Response of Navel orange trees to timed partial root zone drying in northern Zimbabwe
Dzingai, Hellen G.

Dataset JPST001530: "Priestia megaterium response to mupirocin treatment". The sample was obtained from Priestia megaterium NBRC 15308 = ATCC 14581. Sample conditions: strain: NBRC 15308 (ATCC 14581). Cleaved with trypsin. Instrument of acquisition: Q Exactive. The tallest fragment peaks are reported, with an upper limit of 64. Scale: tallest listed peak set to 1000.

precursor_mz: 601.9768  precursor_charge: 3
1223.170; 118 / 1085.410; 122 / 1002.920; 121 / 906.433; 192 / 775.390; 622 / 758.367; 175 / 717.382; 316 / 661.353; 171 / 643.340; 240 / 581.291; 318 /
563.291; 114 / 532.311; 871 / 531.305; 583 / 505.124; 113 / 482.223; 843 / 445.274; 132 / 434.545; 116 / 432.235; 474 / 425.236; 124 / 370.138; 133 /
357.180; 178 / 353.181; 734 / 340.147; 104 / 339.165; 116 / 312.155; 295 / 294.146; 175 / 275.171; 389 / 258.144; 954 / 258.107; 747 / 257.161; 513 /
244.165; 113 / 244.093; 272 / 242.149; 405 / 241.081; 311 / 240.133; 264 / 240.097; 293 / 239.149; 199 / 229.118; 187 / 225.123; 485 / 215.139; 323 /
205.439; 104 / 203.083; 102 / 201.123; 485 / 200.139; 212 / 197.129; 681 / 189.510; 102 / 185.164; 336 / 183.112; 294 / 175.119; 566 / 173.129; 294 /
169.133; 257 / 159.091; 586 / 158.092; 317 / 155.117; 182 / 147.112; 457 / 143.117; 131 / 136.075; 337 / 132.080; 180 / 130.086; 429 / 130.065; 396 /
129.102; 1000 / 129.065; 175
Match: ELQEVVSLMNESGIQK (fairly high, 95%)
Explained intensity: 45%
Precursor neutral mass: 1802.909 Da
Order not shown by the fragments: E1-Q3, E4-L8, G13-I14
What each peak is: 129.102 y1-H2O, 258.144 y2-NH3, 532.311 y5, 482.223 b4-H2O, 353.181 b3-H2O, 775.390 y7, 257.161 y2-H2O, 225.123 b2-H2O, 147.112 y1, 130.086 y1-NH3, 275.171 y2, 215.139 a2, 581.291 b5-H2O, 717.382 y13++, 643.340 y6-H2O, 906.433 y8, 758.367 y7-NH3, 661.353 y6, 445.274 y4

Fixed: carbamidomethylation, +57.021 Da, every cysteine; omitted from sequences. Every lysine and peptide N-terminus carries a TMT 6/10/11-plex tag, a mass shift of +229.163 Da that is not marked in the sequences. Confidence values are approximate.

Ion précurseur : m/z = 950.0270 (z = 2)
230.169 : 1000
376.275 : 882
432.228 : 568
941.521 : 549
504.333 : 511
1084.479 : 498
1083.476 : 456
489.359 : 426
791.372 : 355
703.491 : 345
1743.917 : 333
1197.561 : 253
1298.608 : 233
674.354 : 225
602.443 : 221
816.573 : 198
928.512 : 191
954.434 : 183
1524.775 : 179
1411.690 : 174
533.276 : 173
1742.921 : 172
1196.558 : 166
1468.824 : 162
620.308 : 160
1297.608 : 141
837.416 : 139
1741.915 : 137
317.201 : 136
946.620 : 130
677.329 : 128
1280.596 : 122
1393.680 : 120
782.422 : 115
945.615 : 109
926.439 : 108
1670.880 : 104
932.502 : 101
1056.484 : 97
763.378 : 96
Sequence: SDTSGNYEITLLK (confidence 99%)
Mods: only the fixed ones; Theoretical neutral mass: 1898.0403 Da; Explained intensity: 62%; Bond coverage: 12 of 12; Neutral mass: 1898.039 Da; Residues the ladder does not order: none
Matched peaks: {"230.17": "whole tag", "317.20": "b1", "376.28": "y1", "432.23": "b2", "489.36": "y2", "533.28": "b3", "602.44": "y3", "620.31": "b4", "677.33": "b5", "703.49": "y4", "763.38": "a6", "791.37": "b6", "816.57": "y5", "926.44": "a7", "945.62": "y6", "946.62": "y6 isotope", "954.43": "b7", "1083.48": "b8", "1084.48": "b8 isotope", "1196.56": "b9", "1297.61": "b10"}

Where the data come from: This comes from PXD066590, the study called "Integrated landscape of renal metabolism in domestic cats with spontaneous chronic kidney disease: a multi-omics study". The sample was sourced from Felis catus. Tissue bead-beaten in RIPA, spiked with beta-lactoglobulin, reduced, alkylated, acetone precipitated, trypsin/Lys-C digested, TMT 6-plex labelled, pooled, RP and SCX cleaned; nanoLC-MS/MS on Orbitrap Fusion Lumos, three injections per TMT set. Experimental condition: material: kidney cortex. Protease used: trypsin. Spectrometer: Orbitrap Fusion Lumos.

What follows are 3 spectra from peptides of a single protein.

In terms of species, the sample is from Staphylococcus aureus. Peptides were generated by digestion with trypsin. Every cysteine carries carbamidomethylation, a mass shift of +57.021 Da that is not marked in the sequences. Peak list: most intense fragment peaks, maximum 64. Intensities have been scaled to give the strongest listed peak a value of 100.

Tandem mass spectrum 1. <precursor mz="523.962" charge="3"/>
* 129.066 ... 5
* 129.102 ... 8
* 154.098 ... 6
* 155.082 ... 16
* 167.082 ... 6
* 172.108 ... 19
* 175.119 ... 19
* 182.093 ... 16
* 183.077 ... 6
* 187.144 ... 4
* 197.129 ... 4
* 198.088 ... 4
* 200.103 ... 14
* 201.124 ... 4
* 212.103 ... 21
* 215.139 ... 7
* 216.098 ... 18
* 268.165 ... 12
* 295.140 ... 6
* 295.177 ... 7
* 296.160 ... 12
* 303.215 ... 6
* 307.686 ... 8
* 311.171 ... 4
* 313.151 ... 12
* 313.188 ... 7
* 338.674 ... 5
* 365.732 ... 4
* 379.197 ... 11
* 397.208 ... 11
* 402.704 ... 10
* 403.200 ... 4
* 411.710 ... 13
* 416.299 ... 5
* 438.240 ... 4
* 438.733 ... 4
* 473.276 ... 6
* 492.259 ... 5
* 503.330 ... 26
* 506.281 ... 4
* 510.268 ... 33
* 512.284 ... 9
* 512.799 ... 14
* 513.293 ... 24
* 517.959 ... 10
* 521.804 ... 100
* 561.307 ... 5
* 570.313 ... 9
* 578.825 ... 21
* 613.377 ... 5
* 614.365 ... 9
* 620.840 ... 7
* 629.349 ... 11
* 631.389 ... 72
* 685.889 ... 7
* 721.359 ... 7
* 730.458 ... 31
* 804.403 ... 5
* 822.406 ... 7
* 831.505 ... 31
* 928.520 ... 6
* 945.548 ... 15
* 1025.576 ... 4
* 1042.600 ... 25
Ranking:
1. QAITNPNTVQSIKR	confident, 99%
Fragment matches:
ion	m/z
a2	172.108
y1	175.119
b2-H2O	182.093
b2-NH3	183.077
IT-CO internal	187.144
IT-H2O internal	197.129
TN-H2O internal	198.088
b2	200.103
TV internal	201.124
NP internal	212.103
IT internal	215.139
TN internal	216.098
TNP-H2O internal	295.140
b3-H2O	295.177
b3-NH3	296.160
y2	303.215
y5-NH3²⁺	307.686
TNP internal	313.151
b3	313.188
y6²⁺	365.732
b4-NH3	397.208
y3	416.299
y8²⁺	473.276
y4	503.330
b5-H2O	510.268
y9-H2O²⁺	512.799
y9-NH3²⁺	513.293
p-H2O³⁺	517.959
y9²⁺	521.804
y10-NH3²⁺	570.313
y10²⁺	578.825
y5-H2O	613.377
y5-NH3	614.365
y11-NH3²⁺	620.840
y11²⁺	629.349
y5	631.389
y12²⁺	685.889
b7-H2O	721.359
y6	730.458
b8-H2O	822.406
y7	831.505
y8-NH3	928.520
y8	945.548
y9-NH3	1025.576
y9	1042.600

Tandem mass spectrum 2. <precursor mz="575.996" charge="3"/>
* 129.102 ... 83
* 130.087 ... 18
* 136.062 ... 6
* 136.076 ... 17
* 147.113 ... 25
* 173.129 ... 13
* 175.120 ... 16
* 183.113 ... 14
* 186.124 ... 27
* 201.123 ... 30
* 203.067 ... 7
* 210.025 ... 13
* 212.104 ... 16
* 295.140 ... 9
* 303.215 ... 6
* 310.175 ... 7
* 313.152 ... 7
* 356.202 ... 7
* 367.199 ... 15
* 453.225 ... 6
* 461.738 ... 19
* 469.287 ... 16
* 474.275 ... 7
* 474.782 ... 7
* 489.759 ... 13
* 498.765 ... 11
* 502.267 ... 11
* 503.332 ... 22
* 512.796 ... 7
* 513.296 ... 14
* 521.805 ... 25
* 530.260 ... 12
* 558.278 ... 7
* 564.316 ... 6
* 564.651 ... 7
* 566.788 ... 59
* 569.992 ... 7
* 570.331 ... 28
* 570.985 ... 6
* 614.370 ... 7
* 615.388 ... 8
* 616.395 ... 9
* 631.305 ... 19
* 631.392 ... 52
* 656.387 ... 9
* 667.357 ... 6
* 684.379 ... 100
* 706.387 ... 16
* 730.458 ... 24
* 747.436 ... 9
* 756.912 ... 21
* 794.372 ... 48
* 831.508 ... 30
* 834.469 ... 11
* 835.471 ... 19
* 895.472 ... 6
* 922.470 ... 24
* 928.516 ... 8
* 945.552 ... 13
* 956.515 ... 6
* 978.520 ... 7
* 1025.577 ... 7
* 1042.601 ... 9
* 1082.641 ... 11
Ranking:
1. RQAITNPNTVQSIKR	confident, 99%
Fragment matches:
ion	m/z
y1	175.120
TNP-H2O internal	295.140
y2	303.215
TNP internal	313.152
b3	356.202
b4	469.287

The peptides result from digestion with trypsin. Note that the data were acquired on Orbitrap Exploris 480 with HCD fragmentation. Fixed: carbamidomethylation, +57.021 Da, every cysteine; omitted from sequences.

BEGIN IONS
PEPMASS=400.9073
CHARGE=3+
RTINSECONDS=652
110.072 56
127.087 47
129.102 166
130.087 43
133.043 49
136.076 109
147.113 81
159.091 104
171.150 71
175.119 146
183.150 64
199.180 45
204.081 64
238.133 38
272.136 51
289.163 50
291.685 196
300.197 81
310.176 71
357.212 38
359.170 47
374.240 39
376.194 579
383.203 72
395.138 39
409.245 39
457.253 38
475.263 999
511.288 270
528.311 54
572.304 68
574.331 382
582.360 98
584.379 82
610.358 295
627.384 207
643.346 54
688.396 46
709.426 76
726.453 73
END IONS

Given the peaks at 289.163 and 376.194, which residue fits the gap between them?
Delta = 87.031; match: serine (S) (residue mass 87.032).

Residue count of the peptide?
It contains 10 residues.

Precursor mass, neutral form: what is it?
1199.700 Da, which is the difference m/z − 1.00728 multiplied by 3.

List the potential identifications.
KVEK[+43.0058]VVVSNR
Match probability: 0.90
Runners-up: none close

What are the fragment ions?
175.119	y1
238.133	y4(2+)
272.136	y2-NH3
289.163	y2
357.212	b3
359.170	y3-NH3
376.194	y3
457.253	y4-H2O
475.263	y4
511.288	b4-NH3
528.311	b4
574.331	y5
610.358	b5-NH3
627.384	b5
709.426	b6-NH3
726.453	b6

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Navel orange trees (Citrus sinensis (L.)Osbeck) were drip irrigated in an 8 hectare commercial orchard at Mazowe Citrus Estate (Mazowe Citrus Estate: block U5A) in the 2009/2010 season. We investigated the effects of partial root zone drying (PRD) applied at different periods of fruit growth on fruit growth rates, fruit yield, fruit quality and water use efficiency. This was done in order to determine the importance of the timing of PRD application on physiological and agronomic citrus response under semi arid conditions. Partial root zone drying (PRD) is an irrigation system which allows a reduction of seasonal irrigation volume near the 50 percent of a well watered crop, and improves fruit quality parameters, without significant yield reduction. In the PRD technique only half of the root system is irrigated, the other half is maintained in drying soil. After 10-15 days, the wet and the dry root zones are inverted. This system of watering would allow separating some positive effects of water deficit (better fruit quality, reduction of transpiration losses) from the negative effects such as fruit yield reduction. The first part of the project entailed monitoring of sap flow rates over a period of seven days (DOY 135-DOY 141). This exercise gave a guide to the typical sap flow rates attained under different PRD and non PRD treatments. This information was useful in timing of PRD. Yields attained under the different treatments were analysed and related to the sap flow rates. The PRD treatment gave lower sap flow rates and higher yields. The PRD treatment used water more efficiently compared to the other two treatments. In the second part of the project, six irrigation treatments were applied: Control which applied water one side of tree irrigating according to ETo data from the automatic weather station and, the growers practice, which is the convectional drip irrigation, PRD which applied 50 percent water as that of the control, PRD 50% stage 2, PRD 50 % stage 3, PRD 75% stage 2, 50% stage 3.The treatments received different amounts of irrigation water due to the different irrigation durations in each treatment. Fruit growth rates during the experimental period were not significantly affected by timing PRD treatments. There were no significant treatments effects on fruit yield and fruit quality was significantly affected by timing PRD. Water use efficiency was lowered when timing of PRD was introduced but favourable results were obtained. Fruit size was significantly affected by crop load.